vvECMO was initiated either in the ICU or by the ECMO outreach team followed by immediate transport of the patient to our ICU. Elixhauser criteria were applied to describe comorbidities (19). Treatment followed a standardized protocol. The indication for vvECMO was persistent hypoxemia despite lung protective ventilation and prone positioning. The patients were connected to the vvECMO circuit either via a transjugular double-lumen Avalon Elite catheter or via two single-lumen HLS catheters (Maquet Holding GmbH KG, Rastatt, Germany). The vvECMO circuit consisted of two parallel EOS Phisio- (polymethylpentene) oxygenators and a Revolution5 centrifugal pump (Sorin Group, Mirandola, Italy). Oxygenators, tubes, and centrifugal pump were coated with phosphorylcholine. The system was actively warmed by heated water. During the first couple of days, pump flow was routinely set at 3–7 L/min and then gradually reduced to a minimum of 1.8 L/min. Stable vital signs for several hours without vvECMO support were required before the circuit was explanted.
Coagulation and Blood Management
During vvECMO, patients received low-molecular-weight heparin (LMWH) targeting an antifactor-Xa concentration of 0.15–0.35 international units (IU)/mL at 4 hours after injection. One hour after removal of the vvECMO cannulae, the patients started to receive LMWH bid aiming for an antifactor-Xa activity of 0.5–0.8 IU/mL (9). In the absence of contraindications (e.g., intracranial bleeding), therapeutic anticoagulation was continued until patients were fully mobilized after ICU discharge and for at least 4 weeks after decannulation of ECMO. Thresholds for transfusion of packed RBCs and platelet concentrates were a hemoglobin concentration of less than or equal to 10 g/dL and a platelet count of less than or equal to 100 000/µL, respectively.
AVWS was presumed to have developed when the vWF:A/vWF:Ag ratio was less than 0.73. In such case, desmopressin (DDAVP) was intravenously administered at 0.3-µg/kg body weight (maximum dose, 28 µg).
Screening for Acquired von Willebrand Syndrome
Plasma concentrations of vWF:A (normal range, 50–170%), vWF:Ag (normal range, 60–150%), and factor VIII activity (normal range, 81–215%) were measured at the hospital’s central laboratory using the commercially available test INNOVANCE vWF:Ac and vWF:Ag, and the one-stage clotting assay Pathromtin SL (all by Siemens Healthineers, Erlangen, Germany). Subsequently, the vWF:A/vWF:Ag ratio (normal range, 0.73–1.16) was calculated. Blood samples were obtained at the following predefined time points: t1, within 24 hours before cannulation of vvECMO; t2, within 48 hours after its start; t3, during vvECMO; t4, within 48 hours before decannulation at completion of vvECMO; t5, within 24 hours; and t6, at least 3 days after explantation of vvECMO.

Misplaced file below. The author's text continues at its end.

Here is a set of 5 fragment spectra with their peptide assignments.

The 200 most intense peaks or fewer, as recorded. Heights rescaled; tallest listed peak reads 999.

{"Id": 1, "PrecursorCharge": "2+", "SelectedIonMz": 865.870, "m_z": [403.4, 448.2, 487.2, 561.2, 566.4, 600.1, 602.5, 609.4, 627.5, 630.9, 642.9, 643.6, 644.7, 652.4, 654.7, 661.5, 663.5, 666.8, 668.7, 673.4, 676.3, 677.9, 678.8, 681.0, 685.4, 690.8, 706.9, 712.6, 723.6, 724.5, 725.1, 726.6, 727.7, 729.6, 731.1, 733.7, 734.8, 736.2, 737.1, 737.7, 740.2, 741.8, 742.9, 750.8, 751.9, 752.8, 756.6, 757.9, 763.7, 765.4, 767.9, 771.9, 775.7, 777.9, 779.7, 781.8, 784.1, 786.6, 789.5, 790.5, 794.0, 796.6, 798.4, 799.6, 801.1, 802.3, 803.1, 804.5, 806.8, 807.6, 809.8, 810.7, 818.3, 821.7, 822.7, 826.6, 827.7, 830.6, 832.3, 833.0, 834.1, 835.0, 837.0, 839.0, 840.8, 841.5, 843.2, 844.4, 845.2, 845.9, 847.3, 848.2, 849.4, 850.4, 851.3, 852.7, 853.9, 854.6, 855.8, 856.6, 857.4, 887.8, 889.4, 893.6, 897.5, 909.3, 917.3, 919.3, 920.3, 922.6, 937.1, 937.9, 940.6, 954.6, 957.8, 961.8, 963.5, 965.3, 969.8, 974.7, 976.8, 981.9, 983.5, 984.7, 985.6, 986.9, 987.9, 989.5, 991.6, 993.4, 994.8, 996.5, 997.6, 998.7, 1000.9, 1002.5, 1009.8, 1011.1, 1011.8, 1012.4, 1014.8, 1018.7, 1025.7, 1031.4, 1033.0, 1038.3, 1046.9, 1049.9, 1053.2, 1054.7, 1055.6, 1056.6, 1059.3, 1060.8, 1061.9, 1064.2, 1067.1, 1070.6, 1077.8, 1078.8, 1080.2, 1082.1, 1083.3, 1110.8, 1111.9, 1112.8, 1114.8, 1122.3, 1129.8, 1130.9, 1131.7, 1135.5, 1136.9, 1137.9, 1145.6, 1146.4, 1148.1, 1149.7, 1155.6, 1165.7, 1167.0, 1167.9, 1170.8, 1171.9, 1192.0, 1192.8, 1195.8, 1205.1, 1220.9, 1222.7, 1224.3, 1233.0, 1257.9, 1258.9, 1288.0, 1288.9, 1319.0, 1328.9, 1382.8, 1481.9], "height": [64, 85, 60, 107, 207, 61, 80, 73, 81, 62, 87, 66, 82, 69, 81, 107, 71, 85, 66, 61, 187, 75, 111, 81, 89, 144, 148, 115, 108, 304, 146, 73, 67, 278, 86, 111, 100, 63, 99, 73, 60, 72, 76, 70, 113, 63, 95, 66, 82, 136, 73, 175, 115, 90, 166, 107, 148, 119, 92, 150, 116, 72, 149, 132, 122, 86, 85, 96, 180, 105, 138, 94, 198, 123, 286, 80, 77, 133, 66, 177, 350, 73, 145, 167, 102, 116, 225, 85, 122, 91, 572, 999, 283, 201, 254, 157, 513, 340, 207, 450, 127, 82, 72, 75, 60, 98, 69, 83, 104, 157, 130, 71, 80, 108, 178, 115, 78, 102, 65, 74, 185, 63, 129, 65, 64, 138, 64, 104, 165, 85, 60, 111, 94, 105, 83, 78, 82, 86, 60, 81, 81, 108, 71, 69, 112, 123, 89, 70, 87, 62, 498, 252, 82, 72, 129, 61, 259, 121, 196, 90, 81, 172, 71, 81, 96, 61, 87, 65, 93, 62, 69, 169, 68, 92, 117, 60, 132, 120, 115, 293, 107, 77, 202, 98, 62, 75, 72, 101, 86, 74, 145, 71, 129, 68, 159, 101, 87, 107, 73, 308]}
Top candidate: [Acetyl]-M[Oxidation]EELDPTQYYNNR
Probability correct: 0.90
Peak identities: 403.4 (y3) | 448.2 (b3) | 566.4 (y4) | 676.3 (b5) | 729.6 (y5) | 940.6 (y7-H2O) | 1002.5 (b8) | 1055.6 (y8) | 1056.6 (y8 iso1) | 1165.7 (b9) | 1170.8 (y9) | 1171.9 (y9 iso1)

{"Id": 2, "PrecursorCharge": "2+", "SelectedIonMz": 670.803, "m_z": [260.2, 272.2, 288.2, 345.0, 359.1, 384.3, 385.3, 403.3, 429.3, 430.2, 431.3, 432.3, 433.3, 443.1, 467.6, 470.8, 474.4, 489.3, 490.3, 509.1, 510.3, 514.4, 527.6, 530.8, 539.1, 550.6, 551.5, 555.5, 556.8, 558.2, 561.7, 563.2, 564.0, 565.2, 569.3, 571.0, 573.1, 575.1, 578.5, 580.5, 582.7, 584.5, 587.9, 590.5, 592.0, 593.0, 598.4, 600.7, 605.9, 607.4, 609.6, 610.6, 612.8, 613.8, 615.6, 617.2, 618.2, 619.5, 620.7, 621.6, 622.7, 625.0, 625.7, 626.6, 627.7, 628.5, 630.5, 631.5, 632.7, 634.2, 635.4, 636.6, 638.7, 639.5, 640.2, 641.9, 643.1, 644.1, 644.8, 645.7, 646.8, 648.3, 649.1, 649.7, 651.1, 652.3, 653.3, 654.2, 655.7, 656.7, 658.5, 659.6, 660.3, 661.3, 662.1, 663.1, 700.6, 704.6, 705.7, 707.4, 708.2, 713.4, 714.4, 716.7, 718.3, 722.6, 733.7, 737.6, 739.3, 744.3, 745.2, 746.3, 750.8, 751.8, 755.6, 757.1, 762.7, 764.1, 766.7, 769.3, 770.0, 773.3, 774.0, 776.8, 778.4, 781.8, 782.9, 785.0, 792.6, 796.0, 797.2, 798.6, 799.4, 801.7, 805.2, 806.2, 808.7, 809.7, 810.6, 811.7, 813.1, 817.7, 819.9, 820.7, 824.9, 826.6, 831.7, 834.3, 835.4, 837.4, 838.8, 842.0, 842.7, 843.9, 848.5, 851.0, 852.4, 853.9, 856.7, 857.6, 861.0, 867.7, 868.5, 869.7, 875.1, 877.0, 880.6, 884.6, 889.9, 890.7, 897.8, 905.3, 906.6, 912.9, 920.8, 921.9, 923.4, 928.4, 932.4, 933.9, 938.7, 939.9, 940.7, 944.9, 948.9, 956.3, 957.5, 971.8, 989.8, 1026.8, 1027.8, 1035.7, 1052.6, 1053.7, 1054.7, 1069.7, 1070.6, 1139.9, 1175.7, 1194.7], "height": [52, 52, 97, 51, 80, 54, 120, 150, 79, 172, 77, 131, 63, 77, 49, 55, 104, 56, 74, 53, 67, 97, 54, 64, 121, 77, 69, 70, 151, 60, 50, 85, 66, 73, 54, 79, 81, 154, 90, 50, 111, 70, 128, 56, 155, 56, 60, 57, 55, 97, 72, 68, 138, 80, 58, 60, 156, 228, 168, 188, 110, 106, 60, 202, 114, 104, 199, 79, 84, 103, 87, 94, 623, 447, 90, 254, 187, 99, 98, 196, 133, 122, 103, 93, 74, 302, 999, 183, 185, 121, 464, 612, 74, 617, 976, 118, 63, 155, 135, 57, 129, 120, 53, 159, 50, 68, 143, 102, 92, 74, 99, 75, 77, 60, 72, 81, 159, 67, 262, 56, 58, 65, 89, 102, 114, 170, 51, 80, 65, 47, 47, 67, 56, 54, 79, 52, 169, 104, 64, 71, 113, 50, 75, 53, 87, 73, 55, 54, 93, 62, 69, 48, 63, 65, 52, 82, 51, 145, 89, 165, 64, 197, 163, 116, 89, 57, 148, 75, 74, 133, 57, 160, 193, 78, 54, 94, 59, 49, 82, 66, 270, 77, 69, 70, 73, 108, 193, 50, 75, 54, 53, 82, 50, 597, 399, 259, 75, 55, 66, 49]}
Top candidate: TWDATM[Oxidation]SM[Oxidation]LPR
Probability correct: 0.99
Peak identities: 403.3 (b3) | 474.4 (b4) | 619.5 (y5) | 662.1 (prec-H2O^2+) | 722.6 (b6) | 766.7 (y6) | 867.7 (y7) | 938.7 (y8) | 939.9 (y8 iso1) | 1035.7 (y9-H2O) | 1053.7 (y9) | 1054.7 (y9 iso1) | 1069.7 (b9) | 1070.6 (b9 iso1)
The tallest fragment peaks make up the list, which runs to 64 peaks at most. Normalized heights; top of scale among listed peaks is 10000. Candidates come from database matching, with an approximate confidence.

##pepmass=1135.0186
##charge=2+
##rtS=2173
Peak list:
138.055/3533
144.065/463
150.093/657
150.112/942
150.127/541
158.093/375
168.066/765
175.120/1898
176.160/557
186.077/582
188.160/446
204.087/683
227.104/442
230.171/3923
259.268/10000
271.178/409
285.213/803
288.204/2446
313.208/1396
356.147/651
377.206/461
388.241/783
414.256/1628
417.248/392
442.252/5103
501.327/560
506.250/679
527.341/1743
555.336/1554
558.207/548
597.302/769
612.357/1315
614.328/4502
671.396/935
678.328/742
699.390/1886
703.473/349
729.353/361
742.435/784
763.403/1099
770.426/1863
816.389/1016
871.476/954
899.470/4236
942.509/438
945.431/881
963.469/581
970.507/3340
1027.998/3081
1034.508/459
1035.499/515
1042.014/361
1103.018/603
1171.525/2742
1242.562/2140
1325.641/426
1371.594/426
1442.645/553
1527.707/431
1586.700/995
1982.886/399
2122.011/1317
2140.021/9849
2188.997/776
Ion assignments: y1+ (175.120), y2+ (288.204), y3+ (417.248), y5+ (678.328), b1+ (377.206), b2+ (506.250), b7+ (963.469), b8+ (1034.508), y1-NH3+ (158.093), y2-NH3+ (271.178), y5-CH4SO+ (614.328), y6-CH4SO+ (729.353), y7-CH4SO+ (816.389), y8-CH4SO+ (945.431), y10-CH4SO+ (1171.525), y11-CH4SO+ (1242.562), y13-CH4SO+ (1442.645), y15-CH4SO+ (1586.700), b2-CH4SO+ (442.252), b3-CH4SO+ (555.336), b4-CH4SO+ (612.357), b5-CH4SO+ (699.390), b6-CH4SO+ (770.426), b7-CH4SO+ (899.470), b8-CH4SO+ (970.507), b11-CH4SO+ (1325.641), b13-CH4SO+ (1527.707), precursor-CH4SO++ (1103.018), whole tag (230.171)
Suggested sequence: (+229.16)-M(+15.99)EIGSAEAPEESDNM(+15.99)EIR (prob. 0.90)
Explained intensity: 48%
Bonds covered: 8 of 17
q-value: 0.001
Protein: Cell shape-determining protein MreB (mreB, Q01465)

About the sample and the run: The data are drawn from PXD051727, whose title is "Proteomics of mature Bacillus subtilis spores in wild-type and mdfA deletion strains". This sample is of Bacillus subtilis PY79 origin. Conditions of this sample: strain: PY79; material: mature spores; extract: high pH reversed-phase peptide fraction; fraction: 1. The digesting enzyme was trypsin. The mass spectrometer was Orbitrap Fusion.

Comprehensive Analysis of von Willebrand Factor
HMW vWF multimers and vWF:CB were measured immediately before the start of vvECMO, 30 minutes, and 3 and 6 hours after its start, every 3 days during vvECMO, shortly before, and finally 30 minutes, and 3, 6, and 48–72 hours after its explantation. HMW vWF multimers were determined by SDS gel electrophoresis with subsequent transfer of the resolved multimers to a polyvinylidene fluoride membrane. On the basis of visual inspection of the gel electrophoretic samples by two highly experienced examiners (H.G., B.Z.), the content of HMW vWF multimers was classified as “normal,” “borderline,” (reduced but not entirely absent) and “missing.” Following presumed diagnosis of AVWS based on a decreased vWF:CB/vWF:Ag ratio of less than 0.7, AVWS was confirmed by loss of HMW vWF multimers.
For determination of vWF:CB (normal range, 60–150%), an in-house enzyme-linked immunosorbent assay was used. This assay is far more sensitive than commercially available tests because it contains collagen type I. Collagen type I (Nycomed Pharma, Unterschleissheim, Germany) was immobilized on a microtiter plate. vWF:CB was quantified on the basis of changes in optical density. Subsequently, the vWF:CB/vWF:Ag ratio was calculated (normal value, ≥ 0.7).
Data were imported and explored in Microsoft Excel sheets (Microsoft, Redmond, WA). Calculations, figure designs, and statistical analyses were performed using Graphpad Prism 8.0 (Graphpad Software, San Diego, CA) and Statistical Package for the Social Sciences (Statistical Package for Social Sciences for Windows, Version 27; SPSS, Chicago, IL). Metric data were analyzed by one-way analysis of variance test, followed by post hoc Tukey test, and ordinal data by Friedman test. Data acquired before and after desmopressin treatment were analyzed by paired t test. A p value of less than or equal to 0.05 was considered to indicate statistical significance.
The mean time interval between the patients’ hospital admission and their endotracheal intubation was 5 days (range, 0–13 d) and that between endotracheal intubation and initiation of vvECMO was 4 days (range, 0–15 d). The patient’s mean age was 53 years (range, 23–73 yr), 70% were male, and all had various comorbidities. Mean vvECMO duration was 12 days (range, 2–24 d), mean length of ICU stay 23 days (range, 2–55 d), and inhospital mortality 51.8% (Table 1).
Table 1. -
Patient, Venovenous Extracorporeal Membrane Oxygenation, and Outcome Characteristics (n
|Age, mean (sd), yr
|Comorbidities, n (%)
| Cardiac arrhythmia
| Renal failure
| Congestive heart failure